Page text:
Thursday, January 31, 2008


Yesterday I had the opportunity to attend the inspire4life youth summit at the World Trade Center here in Boston. The event was sponsored by the United Way, and I was AMAZED to see so many people from all walks of life (state reps, corporate leaders, program directors, etc.) committed to serving some of the most vulnerable youth in our community. The inspire4life is a call to action for EVERYONE to get involved and listen, learn and lead. For some of us it might mean writing a check, and for others it means taking the time to share our talents and passion (art, music, athletics, etc) with this new generation and help them grow into healthy, happy and socially responsible adults.

The focus was primarily on "after and out of school time". My goal in attending the conference was to learn more about the programs, specifically physical fitness programs, that best serve the children in the community. While Fit Girls has been a big hit here in Medfield (there are almost 60 girls signed up for the spring session!), I have a great deal to learn about city schools and programs in order to adjust and adapt Fit Girls for this population.

It was incredibly helpful to meet the more experienced girl serving program directors including Anne from CityKicks (soccer), Regan from G-ROW (crew) and Deborah, the founder of LEAP, a powerful self-defense program for girls ages 8-18. Great women with great programs for girls! And great role models for me to learn and grow in the wonderful world of nonprofit youth fitness.

I get excited at these types of events! And my mind swirls with all sorts of ideas and dreams about how to share my passion for running (along with all those physical, emotional and social benefits) with our youth. I also would like to try and tie in the history of the Boston Marathon, at least for those programs in the city. After all, we are the host city to the world's oldest marathon. And DFMC runners can serve as wonderful examples of everyday athletes putting one foot in front of the other to reach their personal goal of participating in one of the world's most prestigious road race events. Not everyone can be an Olympic athlete, but with hard work and commitment, almost anyone can run a marathon.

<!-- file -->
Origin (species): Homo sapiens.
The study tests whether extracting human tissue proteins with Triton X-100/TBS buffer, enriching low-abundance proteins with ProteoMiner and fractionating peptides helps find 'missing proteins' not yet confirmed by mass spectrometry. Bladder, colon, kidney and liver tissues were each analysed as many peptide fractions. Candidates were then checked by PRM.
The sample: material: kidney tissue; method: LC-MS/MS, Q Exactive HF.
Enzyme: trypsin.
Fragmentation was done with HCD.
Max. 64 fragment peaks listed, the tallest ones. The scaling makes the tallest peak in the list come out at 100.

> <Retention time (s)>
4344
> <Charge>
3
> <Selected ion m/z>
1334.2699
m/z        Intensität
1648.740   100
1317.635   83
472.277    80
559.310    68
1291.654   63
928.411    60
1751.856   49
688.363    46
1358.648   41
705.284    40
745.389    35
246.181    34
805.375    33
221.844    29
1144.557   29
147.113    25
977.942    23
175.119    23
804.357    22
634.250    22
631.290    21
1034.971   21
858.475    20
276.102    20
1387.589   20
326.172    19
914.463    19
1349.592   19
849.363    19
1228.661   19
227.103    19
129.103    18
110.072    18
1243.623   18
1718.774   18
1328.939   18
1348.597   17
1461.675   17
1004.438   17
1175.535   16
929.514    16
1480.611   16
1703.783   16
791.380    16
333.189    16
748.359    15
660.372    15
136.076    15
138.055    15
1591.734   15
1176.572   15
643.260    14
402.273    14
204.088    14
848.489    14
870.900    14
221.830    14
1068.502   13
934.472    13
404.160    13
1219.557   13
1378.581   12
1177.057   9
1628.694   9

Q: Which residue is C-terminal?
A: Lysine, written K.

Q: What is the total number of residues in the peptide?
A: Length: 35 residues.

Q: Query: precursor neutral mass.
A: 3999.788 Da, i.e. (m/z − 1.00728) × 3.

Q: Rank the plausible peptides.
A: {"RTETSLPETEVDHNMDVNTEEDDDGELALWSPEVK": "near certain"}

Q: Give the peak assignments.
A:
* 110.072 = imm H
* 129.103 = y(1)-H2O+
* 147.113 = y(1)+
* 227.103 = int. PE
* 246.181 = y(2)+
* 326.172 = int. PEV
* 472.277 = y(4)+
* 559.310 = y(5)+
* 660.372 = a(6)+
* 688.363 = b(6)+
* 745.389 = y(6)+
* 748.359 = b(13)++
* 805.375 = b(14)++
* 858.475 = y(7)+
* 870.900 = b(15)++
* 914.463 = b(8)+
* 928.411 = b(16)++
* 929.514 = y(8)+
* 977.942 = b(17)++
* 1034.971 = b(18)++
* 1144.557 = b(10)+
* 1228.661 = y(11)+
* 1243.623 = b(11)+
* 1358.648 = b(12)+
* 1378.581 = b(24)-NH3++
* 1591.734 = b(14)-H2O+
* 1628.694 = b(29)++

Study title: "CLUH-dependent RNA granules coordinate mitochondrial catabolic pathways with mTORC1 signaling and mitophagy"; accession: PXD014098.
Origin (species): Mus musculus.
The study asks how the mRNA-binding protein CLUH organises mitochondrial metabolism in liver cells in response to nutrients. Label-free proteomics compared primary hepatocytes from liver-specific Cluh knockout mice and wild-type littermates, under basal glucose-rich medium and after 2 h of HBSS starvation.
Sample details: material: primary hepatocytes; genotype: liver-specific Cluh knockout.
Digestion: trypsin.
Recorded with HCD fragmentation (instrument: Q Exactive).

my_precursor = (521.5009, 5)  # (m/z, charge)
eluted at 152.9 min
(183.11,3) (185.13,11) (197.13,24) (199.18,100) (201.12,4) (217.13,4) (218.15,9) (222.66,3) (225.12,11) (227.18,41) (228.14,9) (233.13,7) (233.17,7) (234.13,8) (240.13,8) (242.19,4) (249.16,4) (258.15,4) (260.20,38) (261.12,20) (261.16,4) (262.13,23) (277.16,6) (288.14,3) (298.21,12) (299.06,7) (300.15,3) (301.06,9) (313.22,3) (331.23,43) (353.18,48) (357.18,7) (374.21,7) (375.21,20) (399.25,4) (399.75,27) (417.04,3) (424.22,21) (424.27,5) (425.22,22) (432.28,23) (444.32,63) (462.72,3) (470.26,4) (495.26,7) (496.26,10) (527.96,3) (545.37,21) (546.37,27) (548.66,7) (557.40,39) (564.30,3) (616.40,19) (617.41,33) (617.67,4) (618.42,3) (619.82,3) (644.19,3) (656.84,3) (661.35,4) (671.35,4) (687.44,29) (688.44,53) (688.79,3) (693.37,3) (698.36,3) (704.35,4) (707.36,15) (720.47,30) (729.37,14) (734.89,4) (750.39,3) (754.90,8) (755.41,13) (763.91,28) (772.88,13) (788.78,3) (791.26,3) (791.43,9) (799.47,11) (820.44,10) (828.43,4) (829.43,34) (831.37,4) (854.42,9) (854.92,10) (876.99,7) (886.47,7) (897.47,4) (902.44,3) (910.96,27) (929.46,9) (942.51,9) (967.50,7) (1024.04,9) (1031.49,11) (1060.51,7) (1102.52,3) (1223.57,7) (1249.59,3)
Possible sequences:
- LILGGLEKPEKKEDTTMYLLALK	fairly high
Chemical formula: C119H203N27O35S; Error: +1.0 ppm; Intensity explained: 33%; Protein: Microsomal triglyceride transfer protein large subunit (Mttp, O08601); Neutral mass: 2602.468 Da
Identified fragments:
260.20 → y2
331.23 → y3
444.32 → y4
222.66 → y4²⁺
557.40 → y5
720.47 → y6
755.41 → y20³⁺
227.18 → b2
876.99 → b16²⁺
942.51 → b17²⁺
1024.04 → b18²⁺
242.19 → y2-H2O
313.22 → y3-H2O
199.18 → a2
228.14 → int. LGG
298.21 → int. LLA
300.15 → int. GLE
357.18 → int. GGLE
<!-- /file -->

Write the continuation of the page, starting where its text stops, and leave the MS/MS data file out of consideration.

Another interesting fact: the finish line of the Boston Marathon is at the base of the Boston Public Library - which brings together the running and reading.

Could I possibly coordinate some sort of field trip for the teams of girls (of course NOT on Marathon Monday!)?? Something to think about when "doing the Thursday" 9 mile run tonight.....


Kristina Pinto said...

I used to teach grad student researchers studying G-ROW--it's a fantastic program that the girls LOVE! As is yours! Also look into GO Fit, another great program based in Springfield, I think.

sarah said...


Yes, I know about GO Fit too. So many cool programs out there! Because of your background in dancing you might be interested in checking out the Hyde Square Task Force Ritmo Teen Dance troupe. These kids performed for us at the summit and it was INCREDIBLE! I'll email you the link to one of their performance videos.

inspire4life said...

I'm so glad to hear about your experience at inspire4life. I work at United Way and was also there. Was most impressed with Karen Pittman's speech and with the youth presentations. We started a forum on the inspire4life website. If you're interested I think it'd be great if we could link to your blog and have your posts contribute to the forum. Let us know if you'd be interested in setting something like that up. A mother of three and a marathon runner, you'll certainly have something to add! email me at if you want to talk further. Thanks for the post!
-- Sarah